Kosovo’s constitution may proclaim that everyone is equal before the law – but its selective imposition of punishments for breaking government pandemic measures shows otherwise.
“Everyone is equal before the law,” reads the constitution of the Republic of Kosovo. However, the pandemic has again highlighted that, as in George Orwell’s classic book Animal Farm, some categories of citizens are more equal than others.
Recently, a photo of more than 70 people, all men, standing side by side, was posted on social media by Bekim Jashari, the mayor of the town of Skenderaj.
Besides Jashari, three other mayors, one deputy mayor, four MPs, two deputy ministers and the leader of Alliance for the Future of Kosovo, AAK, former prime minister Ramush Haradinaj, could be seen in the photo as well. The photo was proudly shared by other officials who were part of the group.
This gathering of over 70 people, mostly officials, clearly violated the Law on Preventing and Combating the Covid-19 Pandemic which, among other things, stipulates penalties of up to 35 euros for not wearing a mask or for failing to respect social distancing measures.
However, authorities in Kosovo have yet to take any measures against any of the officials seen in this photo.
On the same day when these state officials were violating the pandemic law, the Kosovo Police imposed hundreds of fines on other citizens for not complying with COVID-19 precautionary measures.
Police reports indicate that officers impose between 500 and 1,000 fines on health measure violators every day. Since the Law on Preventing and Combating the Pandemic was enacted on August 25 until October 27, the police imposed about 55,000 fines in total. In some cases, the police fined persons sitting in their cars.
On the day when the 70 officials were having their group photo taken side by side, without masks, Refki Hyseni, from Fushe Kosove, accused the police of mistreating his 14-year-old son who was not wearing a mask at the time of his detention.
Later, the Police Inspectorate admitted it had launched an investigation into the police officers on suspicion of having abused the juvenile.
Three days after the same group photo was taken, police fined Ardian Gola, a professor at the University of Prishtina, for not wearing a mask in public.
Following the imposition of the fine, Gola posted a collective photo of the 70 officials, urging the police to apply the same criteria to public officials who openly violate the COVID-19 precautionary measures.
Former President of Kosovo Hashim Thaci has also openly violated the government’s precautionary health measures.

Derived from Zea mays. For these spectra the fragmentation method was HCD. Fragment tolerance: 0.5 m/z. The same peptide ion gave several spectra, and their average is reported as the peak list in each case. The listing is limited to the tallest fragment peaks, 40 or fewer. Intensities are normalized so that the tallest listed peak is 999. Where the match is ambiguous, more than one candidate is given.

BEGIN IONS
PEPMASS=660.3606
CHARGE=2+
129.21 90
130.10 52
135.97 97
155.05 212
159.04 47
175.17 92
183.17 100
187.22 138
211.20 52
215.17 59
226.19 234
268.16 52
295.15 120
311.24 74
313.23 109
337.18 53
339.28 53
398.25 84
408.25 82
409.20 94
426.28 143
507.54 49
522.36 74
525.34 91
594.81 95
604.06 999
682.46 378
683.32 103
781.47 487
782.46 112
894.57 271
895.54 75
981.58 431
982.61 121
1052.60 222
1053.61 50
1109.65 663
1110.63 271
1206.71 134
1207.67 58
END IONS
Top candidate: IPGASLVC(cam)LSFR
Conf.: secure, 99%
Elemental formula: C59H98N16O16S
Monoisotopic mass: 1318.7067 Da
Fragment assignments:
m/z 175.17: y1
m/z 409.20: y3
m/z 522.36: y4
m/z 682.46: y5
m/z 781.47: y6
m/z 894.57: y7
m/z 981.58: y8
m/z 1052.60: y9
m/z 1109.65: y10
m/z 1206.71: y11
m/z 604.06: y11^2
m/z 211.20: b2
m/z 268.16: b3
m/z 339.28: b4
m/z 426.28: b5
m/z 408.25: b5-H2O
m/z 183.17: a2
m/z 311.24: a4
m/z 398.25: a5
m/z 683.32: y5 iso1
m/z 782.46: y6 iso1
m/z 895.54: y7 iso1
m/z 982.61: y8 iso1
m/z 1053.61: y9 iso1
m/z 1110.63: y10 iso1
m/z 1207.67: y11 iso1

On July 11, while still President, Thaci appealed for strict adherence to measures designed to prevent the spread of the virus. Two weeks later, however, when he met a group of elderly citizens, everyone was wearing masks except himself.
A month later, he proudly posted the photos taken in an oda – a typical traditional large room in an Albanian household – accompanied by traditional Albanian songs.
Prime Minister Hoti also posted photographs on social media of him playing basketball, one day after his government imposed 28 restrictive measures against the pandemic – which included a ban on sporting activities.
The Mayor of Prishtina, Shpend Ahmeti has been very active throughout the pandemic with his appeals to people to wear masks and respect precautionary measures. He was seen during August dining with many other well-known faces.
Despite all these violations, not one public official has yet been fined.
Such selective justice is not new in Kosovo. During the pandemic, officials from the former Haradinaj government posted videos on social media of them illegally shooting bullets through a window in Malisheva back in 2017.
Later, the courts fined the two officials, one a deputy prime minister, with 1,700 to 2,400 euros, significantly lower than the fines provided by the criminal code for that offence, or up to five years of imprisonment.
What is especially disturbing is that the perpetrators of these unlawful acts proudly post their evidence on social networks, confirming either that they are not afraid of the law, or perhaps that they are not even aware their behaviour is unlawful.
At a time when state officials are imposing rules and appealing to citizens to wear masks and comply with the various preventive measures, and when their behaviour proves quite the opposite, it makes it difficult to take their messages seriously. Selective law enforcement is worse than not enforcing the law at all.
Agron Demi is a Senior Researcher at the GAP Institute in Prishtina.
The views expressed in the Opinion section are those of the author alone and do not necessarily reflect BIRN’s views.
20 November 2020 - 12:30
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